29 December 2014

The Mysterious William Shakespeare


T
oday’s saint (among others) is Thomas Becket, the subject of T. S. Eliot’s Murder in the Cathedral and Jean Anouilh’s Becket, the former of which is a personal favorite and the latter of which we had to read in high school. (There was this movie, you see….) He was also (sort of) the inspiration for one of my favorite episodes in the Blackadder series. But I’m not (sad to say) inspired by the subject myself, and therefore will have to cast about for something unrelated to say.
Fortunately just such a subject is close at hand. Amanda Marcotte replies (“The unsavory motivations of the Shakespeare truthers”) to a Newsweek article I haven’t read that (she says) is “a surprisingly sympathetic piece about Shakespeare truthers”—those raving loons that believe Francis Bacon or Edward de Vere or Queen Elizabeth wrote the plays and poems attributed to William Shakespeare, actor and theatre shareholder, of Stratford-on-Avon.
Raving loons is my characterization, by the way. Amanda Marcotte finds its origin in a “knee-jerk respect for wealth and authority” that is “fueled by an unsavory classism and hostility to bohemianism that manifests in an unwillingness to accept that someone could develop as a great poet without a formal education but merely by practicing through his work as a writer and actor.” This certainly characterizes some noted writers on the so-called authorship question—Thomas Looney, Charlton and Dorothy Ogburn and their son, and no doubt others. These guys are champions of the seventeenth earl of Oxford, Edward de Vere, a bad poet (mediocre is much too kind) who is said by Francis Meres to have written plays, and who was in fact a patron of writers of the age, including the famous and influential John Lyly.
Personally I think it is a mercy that his plays have not survived. Some of his poems, unluckily, have. Here’s a sample:
The drone more honey sucks, that laboureth not at all,
Than doth the bee, to whose most pain least pleasure doth befall:
The gard'ner sows the seeds, whereof the flowers do grow,
And others yet do gather them, that took less pain I trow.
So I the pleasant grape have pulled from the vine,
And yet I languish in great thirst, while others drink the wine.
And here’s another:
If women could be fair and yet not fond,
Or that their love were firm not fickle, still,
I would not marvel that they make men bond,
By service long to purchase their good will;
But when I see how frail those creatures are,
I muse that men forget themselves so far.
The guy that wrote these lines was no Shakespeare. He could have been the author of Sir Clyomon and Sir Clamydes, or one of the plays of the era when rhymed and awkward verse was all the rage, maybe, but not in the age of Kyd and Middleton and Webster.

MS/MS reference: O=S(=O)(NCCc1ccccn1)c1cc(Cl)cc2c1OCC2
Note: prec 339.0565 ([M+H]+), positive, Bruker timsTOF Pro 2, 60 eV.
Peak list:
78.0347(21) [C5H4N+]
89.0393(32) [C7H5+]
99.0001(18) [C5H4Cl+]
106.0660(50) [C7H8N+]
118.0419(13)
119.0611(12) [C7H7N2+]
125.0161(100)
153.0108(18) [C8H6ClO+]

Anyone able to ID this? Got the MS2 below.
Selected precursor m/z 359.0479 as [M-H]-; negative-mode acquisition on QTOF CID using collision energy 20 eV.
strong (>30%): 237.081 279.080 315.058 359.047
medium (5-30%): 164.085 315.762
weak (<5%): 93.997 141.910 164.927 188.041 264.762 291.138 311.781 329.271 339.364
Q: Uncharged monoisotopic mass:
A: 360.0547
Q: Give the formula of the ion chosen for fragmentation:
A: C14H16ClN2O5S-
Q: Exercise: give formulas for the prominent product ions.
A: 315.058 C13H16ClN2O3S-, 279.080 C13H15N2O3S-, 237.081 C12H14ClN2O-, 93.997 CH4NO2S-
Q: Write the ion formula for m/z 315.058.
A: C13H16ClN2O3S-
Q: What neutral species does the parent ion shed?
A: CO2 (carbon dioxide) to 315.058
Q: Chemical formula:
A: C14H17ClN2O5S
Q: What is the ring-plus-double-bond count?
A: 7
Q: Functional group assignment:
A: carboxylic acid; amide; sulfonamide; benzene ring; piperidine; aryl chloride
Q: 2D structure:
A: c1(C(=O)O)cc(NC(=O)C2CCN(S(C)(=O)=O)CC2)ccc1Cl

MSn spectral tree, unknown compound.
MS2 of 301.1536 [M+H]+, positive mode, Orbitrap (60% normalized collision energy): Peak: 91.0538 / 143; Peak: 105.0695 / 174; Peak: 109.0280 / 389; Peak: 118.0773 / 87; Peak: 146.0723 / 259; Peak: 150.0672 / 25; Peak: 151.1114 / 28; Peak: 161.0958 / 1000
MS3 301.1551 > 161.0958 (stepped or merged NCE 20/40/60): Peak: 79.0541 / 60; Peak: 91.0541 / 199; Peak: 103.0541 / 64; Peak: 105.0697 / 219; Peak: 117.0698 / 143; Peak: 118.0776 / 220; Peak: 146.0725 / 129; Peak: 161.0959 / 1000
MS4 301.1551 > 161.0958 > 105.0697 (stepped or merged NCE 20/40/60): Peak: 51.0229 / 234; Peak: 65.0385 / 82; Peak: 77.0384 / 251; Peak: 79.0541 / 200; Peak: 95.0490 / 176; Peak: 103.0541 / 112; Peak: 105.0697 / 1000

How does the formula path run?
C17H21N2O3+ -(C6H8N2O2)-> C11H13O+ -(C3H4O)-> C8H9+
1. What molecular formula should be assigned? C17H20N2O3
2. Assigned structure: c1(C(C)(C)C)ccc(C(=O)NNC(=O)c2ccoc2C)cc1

I skip over the glaring fact that the guy died too soon to be Shakespeare. Sources for Lear and The Tempest hadn’t even been published when he died. The teacher Charlie Moore in Head of the Class dismissed one of his student’s objections on that ground by saying that it’s true only if you follow the conventional chronology—but that conventional chronology is solidly based on dates of publication, entries in the Stationers Register, datable allusions, source analysis, records of performances, and so on and so forth. One nutjob Oxfordian had the earl writing Sir Thomas More (a play to which Shakespeare appears to have contributed part of a scene during a rewrite) in 1580—well before the 1587 edition of Holinshed actually used by its authors. Another put The Winter’s Tale before Robert Greene’s Pandosto, the novel on which it was based.
There are plenty of legitimate literary mysteries out there—but who wrote Shakespeare’s plays isn’t one of them. Robert Greene, or somebody writing in his name, bitched about an actor (whom he referred to as Shake-scene) who had dared to write his own plays, thus robbing his betters of a job. An anonymous university writer (who obviously considered Shakespeare a lightweight) lampooned his fellow-actors Will Kempe and Richard Burbage, having Kempe say, “Few of the university men pen plays well. They smell too much of that writer Ovid, and that writer Metamorphosis, and talk too much of Proserpina and Jupiter. Why! here's our fellow Shakspeare puts them all down; aye, and Ben Jonson too.” The first folio of his plays refers to his Stratford monument. And so on and so forth.
“It’s true” as Ophelia Benson writes, “that it’s mysterious how Shakespeare got to be Shakespeare, but you know what? It would be no less mysterious if he were Edward Vere or Elizabeth Tudor or John Dee or anyone else.” There’s the fact of it. Occasionally a few people manage to write songs or poems or plays or books that appeal to their own time. Out of this small group only a handful produce anything that lasts beyond its moment, that continues to appeal to people out of its immediate time and place. Even fewer from this group manage to keep people entertained, interested, intrigued, or enthralled as the centuries go by. There’s your mystery. Solve that one, if you can.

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